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Book Review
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Oates, Stephen B. — Lincoln: The Man Behind the Myths (Book Review Sample)

*** work sited at the 4th page and footnotes are required for this book review BASIC TIPS FOR WRITING YOUR REVIEW: 1. Your discussion MUST include the following elements: - Author's purpose: why did the author choose to write a book on this topic? Did the author accomplish his/her purpose? - Central thesis: what is the central theme, main point, or unifying idea around which the book is written? How does it relate to the purpose? How does fit within our period of study? Does the author clearly spell out his/her thesis and fully discuss and support it? - Historical significance: why/how is the subject of your book important to the study of U.S. history? What kind of evidence/examples does the author give to support his discussion? - Historical Context: you MUST consult other scholars and determine how they: (1) see the same material and (2) how their thinking agrees, disagrees, differs from your author's view. Additionally, students should review and compare the subject matter of their book to what is said in the course\'s textbook. In addition to searching the library, students should also search the internet for the topic and the views of other scholars and sources. 2. A book review is an essay with standard essay organization. 3. Describe the book. Readers want to know such things as the number of pages; the size of the print; the number and types of illustrations, maps, charts, graphs, etc.; citations and their style and location; bibliography; structure; the date of original publication. Readers also need to know the type of book you are reviewing (history, travel, biography, anthology, fiction) and how the author has limited his subject. 4. Deal with content, but do not summarize! Readers need to know what the book is about and how the author handles his or her subject. Never attempt to rewrite the book! 5. \"Consider not only content but style. You may be tempted to limit yourself to what the author says, but you should be concerned as well with how he says it, for two books on the same subject may differ greatly in merit because of differences in the manner of their writing.\"* 6. Avoid \"glittering generalities.\" Sweeping statements must be supported by specific examples. Avoid statements such as the following: \"I liked this book because it was interesting;\" \"I recommend this book to anyone who likes science;\" or \"This is the best book I\'ve ever read.\" 7. In most works of non-fiction, the reviewer must consider scholarship. Who is the author? How does he or she document? What qualifies him or her to write this book? Has he or she done his or her homework? How does he or she fit into modern scholarship on this particular subject? 8. Your review should be yours alone, not a reflection of professional criticisms. Your opinions are valid even though your experiences may be limited. Your reader wants to know what you think. 9. Discuss the value of this book to you and to the audience for which it was written. Don\'t impose your values and standards on an author who wrote in another time and in another place. In addition, never condemn an author who writes for a specific audience for not appealing to readers (even yourself) who are not a part of that audience. 10. Apt quotations, purposefully and sparingly used, can add a special flavor to your review. 11. PROOFREAD! source..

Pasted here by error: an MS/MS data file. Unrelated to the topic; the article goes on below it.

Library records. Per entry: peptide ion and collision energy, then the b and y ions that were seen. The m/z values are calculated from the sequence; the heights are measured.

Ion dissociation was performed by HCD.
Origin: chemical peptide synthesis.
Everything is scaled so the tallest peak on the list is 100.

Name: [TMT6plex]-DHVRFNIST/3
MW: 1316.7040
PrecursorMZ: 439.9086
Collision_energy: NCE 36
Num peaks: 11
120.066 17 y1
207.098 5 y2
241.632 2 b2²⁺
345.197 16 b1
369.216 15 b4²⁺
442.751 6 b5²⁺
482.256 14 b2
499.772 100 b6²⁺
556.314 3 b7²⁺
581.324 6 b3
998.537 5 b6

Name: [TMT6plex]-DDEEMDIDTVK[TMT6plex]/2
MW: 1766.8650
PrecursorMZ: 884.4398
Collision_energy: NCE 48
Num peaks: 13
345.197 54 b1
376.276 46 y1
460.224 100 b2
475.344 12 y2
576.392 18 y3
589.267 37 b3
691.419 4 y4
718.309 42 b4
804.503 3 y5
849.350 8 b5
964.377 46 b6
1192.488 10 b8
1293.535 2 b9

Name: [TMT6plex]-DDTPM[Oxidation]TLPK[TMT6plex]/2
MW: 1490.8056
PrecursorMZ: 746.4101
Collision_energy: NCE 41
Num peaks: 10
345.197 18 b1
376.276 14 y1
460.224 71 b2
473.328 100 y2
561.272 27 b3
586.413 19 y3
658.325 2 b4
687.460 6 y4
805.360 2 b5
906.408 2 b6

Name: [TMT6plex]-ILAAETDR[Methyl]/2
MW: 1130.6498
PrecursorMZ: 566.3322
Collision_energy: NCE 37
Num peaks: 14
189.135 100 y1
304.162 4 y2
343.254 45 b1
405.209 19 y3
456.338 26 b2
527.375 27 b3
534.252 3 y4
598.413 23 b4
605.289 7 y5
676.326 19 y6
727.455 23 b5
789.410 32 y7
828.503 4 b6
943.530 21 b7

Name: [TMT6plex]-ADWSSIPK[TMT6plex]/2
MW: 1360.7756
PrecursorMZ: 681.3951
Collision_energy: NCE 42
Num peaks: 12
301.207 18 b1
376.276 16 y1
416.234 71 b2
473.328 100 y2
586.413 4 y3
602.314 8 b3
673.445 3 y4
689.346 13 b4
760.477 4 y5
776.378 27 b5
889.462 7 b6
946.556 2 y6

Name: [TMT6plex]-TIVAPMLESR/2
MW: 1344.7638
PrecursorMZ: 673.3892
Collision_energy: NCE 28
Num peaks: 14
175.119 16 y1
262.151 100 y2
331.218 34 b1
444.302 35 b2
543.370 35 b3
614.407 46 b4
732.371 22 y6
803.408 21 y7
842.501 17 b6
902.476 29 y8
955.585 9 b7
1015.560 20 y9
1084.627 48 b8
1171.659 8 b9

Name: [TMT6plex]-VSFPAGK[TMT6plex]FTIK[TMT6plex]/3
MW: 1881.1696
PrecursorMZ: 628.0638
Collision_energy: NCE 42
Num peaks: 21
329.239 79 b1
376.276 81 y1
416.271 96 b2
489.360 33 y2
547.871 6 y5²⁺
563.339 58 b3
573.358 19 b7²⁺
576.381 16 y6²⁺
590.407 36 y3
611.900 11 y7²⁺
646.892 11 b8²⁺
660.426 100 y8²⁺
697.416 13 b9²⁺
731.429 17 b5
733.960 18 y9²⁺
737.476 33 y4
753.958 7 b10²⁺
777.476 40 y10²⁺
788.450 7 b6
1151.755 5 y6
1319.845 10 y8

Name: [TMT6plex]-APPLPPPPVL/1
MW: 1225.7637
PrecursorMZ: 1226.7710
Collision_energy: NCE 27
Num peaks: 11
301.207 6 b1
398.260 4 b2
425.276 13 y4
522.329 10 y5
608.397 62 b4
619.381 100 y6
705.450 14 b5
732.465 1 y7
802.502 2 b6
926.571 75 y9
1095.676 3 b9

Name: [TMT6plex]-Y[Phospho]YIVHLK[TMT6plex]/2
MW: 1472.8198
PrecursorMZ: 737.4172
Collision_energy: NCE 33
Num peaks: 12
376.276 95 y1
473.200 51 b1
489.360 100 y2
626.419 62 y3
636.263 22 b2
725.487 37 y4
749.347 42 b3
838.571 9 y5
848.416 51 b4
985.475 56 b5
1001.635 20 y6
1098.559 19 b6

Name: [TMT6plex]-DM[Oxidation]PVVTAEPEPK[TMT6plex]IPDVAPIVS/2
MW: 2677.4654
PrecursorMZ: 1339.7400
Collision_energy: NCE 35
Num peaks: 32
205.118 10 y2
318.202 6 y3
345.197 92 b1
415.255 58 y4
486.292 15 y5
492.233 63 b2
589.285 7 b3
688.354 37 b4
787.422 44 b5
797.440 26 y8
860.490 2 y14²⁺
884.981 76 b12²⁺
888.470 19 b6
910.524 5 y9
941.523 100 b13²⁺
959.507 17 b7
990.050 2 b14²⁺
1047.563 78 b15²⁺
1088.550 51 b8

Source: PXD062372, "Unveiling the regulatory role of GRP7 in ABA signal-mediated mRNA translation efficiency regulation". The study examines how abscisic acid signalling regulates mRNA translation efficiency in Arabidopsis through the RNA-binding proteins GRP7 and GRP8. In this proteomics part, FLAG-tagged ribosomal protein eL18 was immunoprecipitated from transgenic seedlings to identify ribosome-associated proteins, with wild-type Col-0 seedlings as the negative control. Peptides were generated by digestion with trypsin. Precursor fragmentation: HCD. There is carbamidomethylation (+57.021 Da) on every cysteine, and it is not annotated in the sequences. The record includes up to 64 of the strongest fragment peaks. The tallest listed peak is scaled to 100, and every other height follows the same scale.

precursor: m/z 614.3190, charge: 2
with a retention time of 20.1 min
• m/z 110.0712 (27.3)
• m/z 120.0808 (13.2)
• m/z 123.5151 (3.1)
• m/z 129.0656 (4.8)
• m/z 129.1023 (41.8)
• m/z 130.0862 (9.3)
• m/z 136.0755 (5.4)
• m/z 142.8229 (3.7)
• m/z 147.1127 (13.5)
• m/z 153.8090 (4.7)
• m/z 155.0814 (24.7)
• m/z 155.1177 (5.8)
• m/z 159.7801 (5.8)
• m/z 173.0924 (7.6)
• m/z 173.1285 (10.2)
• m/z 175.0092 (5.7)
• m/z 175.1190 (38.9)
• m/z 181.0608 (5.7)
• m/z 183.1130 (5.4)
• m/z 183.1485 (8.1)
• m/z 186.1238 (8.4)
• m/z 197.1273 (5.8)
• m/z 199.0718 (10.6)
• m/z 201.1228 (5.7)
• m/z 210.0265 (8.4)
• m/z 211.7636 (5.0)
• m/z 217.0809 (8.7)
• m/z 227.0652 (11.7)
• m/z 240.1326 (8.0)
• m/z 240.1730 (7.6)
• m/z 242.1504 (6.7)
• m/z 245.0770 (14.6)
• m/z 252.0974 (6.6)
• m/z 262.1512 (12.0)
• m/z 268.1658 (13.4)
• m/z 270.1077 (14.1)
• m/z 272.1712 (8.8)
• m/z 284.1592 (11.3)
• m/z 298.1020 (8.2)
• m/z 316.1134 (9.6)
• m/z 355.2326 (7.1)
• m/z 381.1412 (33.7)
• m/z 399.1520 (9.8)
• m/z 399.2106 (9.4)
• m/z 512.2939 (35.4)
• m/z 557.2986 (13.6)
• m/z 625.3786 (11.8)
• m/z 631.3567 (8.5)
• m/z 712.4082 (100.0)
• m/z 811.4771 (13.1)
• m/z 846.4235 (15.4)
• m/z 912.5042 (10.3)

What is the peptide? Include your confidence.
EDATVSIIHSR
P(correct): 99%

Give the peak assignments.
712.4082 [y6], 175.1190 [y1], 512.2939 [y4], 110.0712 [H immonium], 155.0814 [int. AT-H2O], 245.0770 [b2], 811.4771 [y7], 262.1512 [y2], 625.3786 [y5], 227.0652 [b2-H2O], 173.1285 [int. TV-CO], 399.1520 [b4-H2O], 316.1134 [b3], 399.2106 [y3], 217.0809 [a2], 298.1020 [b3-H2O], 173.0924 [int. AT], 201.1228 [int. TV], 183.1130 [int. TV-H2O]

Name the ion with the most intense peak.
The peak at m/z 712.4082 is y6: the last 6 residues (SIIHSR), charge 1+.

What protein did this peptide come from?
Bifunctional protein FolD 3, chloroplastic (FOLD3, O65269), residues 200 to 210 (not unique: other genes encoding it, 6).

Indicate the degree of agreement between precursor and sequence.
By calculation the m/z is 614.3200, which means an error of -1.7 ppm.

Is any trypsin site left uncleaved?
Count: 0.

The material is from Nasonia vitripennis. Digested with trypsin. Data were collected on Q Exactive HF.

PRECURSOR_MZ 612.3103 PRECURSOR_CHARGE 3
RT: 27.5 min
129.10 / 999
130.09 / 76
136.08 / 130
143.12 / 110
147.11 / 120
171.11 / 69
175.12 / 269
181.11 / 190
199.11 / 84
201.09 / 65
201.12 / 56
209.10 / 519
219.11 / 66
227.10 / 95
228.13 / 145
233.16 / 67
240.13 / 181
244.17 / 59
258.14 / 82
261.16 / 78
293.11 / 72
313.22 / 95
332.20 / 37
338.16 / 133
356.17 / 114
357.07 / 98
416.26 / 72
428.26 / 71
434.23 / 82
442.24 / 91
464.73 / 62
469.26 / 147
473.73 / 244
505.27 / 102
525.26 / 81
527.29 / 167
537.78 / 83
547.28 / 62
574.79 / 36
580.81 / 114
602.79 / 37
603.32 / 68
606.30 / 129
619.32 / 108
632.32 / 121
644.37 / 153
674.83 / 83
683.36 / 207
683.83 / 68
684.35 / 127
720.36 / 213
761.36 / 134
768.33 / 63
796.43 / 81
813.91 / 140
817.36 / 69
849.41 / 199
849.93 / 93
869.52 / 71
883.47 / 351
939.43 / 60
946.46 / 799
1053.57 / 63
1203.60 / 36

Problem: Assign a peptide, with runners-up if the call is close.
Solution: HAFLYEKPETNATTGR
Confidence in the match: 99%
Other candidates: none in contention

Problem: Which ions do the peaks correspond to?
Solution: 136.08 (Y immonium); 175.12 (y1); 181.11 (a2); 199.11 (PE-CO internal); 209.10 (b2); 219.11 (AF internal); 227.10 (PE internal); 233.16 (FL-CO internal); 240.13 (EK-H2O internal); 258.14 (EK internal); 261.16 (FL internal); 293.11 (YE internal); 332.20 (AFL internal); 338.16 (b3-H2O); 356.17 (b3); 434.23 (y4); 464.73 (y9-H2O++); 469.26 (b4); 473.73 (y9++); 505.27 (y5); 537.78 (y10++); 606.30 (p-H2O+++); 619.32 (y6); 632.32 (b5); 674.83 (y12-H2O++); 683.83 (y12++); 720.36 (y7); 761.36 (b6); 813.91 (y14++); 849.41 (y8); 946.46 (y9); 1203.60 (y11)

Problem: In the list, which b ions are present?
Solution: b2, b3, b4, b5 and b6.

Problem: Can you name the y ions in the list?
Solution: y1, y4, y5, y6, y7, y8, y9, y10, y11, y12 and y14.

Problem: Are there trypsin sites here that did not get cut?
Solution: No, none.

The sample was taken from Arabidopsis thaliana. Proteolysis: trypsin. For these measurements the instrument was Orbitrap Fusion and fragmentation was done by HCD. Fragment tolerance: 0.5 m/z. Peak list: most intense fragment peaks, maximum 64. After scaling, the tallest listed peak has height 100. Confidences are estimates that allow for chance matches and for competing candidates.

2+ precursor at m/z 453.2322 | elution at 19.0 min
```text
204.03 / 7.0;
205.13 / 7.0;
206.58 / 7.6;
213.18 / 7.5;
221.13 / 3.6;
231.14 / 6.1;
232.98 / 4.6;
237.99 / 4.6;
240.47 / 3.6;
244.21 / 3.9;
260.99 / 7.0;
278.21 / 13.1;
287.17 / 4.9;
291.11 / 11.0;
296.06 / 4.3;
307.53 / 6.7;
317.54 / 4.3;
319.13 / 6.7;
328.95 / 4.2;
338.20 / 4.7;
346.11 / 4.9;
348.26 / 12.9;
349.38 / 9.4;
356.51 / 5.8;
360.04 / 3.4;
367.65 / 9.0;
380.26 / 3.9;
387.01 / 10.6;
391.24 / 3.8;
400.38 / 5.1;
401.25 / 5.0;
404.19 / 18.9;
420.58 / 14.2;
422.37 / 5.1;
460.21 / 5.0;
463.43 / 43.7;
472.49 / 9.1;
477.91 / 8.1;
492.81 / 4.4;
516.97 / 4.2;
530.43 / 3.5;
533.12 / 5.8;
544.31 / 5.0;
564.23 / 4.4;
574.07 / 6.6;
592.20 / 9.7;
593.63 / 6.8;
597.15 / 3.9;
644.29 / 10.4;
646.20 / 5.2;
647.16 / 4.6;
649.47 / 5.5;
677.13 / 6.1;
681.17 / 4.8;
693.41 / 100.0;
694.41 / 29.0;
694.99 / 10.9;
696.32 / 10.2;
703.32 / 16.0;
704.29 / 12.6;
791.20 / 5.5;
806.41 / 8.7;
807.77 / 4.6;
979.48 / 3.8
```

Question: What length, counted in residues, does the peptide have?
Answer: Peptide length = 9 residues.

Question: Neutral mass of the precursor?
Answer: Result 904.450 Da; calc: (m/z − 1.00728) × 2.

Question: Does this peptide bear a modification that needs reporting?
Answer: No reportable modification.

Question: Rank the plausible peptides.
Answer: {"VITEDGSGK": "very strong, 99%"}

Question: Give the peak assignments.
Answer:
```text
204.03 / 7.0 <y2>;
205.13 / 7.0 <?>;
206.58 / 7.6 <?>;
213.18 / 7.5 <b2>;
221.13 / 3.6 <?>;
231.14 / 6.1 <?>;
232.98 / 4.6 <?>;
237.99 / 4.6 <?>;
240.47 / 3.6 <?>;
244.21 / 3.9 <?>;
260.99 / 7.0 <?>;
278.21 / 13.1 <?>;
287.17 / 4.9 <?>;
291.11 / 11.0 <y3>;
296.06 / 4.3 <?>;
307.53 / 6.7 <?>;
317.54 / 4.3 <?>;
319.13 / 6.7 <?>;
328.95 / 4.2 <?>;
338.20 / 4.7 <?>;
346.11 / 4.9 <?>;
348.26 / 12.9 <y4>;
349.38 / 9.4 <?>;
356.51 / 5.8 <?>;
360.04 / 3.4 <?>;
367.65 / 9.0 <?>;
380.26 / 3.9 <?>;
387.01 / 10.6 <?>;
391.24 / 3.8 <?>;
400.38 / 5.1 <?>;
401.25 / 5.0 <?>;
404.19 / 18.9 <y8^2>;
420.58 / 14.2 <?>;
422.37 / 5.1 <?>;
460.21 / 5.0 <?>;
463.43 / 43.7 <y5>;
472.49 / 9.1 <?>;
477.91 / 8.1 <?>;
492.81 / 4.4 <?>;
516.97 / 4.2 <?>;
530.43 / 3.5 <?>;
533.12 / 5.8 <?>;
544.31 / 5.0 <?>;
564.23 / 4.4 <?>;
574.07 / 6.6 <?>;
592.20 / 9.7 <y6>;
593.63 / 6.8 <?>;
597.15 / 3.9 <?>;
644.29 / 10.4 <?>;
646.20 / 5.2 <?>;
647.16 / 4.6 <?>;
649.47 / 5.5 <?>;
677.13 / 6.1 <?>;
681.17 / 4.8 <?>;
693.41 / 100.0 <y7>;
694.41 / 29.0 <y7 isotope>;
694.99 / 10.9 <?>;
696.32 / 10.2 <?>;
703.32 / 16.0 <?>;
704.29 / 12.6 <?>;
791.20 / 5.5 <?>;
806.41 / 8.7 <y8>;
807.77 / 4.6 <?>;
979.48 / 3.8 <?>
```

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Oates, Stephen B. — Lincoln: The Man Behind the Myths Book Review
The book is very essential for any student of Lincoln and the history of America at large. This book revolves around a unique encounter of America`s 16th President in reality and memory. Oates who is the most popular historical interpreter of Lincoln exposes the human side of the great and catastrophic president. The author also gives an insight overview of the President`s depression, difficulties with love and his troubling attitude about slavery. Oates also explores what Lincoln myths reveals about the American people. This book also offers valuable information about the reality beyond the two sources of Lincoln myth. The sources are primary myth and a secondary myth. The primary myth is of a saintly and folkloric Lincoln of Carl Sandburg while the secondary myth is the myth of the ‘white honky` Lincoln of 1970s.
The author is a professor in history and has done several works about the history of some of American`s top leaders like Martin Luther. He strongly emphasizes that Lincoln drew deeply upon the "spirit of his age", which was a profoundly revolutionary time across the world. Oates relates how Lincoln absorbed one of the core lessons of America from the example of Henry Clay:"in this country one can scarcely be so poor, but that, if he will, he can acquire sufficient education to get through the world respectably". That slavery was the cause of the Civil War is beyond all doubt. As Oates explains, however, the North did not go to war to free the slaves. In the standard phrasing, the North went to war to 'preserve the union'. Oates explores Lincoln's fears that the spread of slavery in the wake of the Kansas-Nebraska Act and the Dred Scott decision would lead to the destruction of democratic society. The debate then still raged on the world stage whether a republican form of government could last. Lincoln rejected the "ingenious sophism" that states could freely leave the Union. "With rebellion thus sugar coated [southern leaders have been drugging the public mind of their section for more than thirty years." Secession posed nothing less than a final challenge to popular government. If a minority could destroy the government any time it felt aggrieved, then no government could ...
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